This week saw a plenary lecture by LSTM’s Sally Theobald, Professor of Social Science and International Health. Awarded her chair earlier this year, Professor Theobald’s lecture, entitled: Getting fit for the future: The centrality of gender, equity and politics to international research, was attended by staff and invited guests, including members of her family. It was introduced by LSTM’s Deputy Director, Professor Steve Ward who said: “Tonight is a celebration of Sally’s career to date. As LSTM’s first professor of social science she has developed an international network of colleagues, working together on research initiatives that have global reach. Sally joined us in 1999 and we are incredibly proud of her career development within LSTM and I hope she serves as an example to other female researchers and academics.”
With a disciplinary background of geography and development studies and a PhD in Gender, Health and Development, Professor Theobald’s lecture underlined the fact that success or failure in global health depends on how we approach gender, equity and politics. Drawing on her current research to explore some of the areas where these issues come to the fore, her lecture began by looking at health systems research in fragile and conflict affected contexts, which are contexts often neglected and marginalised in mainstream research portfolios.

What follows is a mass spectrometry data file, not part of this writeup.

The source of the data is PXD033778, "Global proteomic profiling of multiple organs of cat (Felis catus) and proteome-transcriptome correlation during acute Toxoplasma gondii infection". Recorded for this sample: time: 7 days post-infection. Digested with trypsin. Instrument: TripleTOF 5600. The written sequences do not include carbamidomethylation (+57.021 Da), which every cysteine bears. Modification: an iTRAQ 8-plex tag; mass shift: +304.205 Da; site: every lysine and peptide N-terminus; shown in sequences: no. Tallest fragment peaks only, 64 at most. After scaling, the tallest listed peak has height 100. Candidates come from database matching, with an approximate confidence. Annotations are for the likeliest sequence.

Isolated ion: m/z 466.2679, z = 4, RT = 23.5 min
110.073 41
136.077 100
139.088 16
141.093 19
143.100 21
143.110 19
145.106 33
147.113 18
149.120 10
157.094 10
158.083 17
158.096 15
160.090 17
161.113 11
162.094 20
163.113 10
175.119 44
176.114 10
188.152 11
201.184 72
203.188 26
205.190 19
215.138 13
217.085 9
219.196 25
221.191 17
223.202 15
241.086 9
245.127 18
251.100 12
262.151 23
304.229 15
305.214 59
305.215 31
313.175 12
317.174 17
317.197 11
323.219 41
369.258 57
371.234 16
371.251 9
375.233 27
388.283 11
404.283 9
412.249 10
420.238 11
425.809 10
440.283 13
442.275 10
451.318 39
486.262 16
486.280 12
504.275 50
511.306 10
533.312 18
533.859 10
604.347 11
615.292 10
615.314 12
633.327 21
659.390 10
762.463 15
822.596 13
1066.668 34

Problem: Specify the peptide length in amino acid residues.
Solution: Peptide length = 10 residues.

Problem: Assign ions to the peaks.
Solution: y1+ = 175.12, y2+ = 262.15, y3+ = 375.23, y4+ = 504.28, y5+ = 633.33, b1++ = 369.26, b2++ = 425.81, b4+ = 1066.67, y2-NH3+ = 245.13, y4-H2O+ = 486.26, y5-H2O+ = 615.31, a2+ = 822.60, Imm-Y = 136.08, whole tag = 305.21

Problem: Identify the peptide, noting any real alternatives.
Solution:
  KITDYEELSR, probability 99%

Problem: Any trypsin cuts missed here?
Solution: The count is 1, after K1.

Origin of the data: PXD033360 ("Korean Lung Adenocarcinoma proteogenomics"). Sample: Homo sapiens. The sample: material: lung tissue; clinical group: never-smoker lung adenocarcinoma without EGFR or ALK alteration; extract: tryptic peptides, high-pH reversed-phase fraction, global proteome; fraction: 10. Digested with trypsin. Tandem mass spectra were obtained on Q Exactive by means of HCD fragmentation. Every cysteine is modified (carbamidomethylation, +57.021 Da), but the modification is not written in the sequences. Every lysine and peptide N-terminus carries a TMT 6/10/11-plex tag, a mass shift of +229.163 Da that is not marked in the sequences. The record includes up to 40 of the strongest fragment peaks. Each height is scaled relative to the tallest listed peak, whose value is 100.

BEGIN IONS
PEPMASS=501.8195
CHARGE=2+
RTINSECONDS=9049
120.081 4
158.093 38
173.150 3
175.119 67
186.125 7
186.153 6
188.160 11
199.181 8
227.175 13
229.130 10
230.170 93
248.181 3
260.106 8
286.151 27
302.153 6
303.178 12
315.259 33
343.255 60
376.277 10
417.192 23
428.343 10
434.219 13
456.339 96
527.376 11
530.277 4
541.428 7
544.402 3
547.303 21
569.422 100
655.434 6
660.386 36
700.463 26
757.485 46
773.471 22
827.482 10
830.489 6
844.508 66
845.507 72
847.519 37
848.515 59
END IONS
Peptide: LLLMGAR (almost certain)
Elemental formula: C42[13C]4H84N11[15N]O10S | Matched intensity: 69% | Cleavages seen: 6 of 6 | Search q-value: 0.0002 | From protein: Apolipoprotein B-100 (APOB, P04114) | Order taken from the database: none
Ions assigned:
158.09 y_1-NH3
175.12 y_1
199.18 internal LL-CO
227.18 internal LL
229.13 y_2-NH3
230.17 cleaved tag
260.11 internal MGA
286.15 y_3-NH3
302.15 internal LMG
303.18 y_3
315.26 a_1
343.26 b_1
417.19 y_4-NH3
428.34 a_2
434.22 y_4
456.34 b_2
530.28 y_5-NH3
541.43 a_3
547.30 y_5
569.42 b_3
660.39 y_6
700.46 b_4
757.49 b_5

Professor Theobald then explained the importance of action and investment in close-to-community providers, such as Community Health Workers, who provide a vital interface between communities and health systems, coming as they do from the communities they serve, with unique insights into social situations and develop trusting relationships. She then examined the ways that inequity based on issues like gender, class, geographical location, (dis)ability, and occupation impact on the effectiveness of Neglected Tropical Disease programmes, citing examples such as lymphatic filariasis, with its obvious symptoms causing prejudice within communities and the impact that female genital schistosomiasis has on gender equity.
Based on her time at LSTM Prof Theobald also reflected on how gender, equity and politics shapes the international health research endeavour; including juggling home and work responsibilities, institutional structures, partnerships, and the co-production of knowledge and concluded by pointing out the fact that addressing these issues is key to our readiness to address future health challenges within LSTM and when collaborating with partners.
Following her lecture Professor Theobald talked about how her personal life and experiences had influenced her professional career and thanked her children and family for their support in enabling her to progress in academia.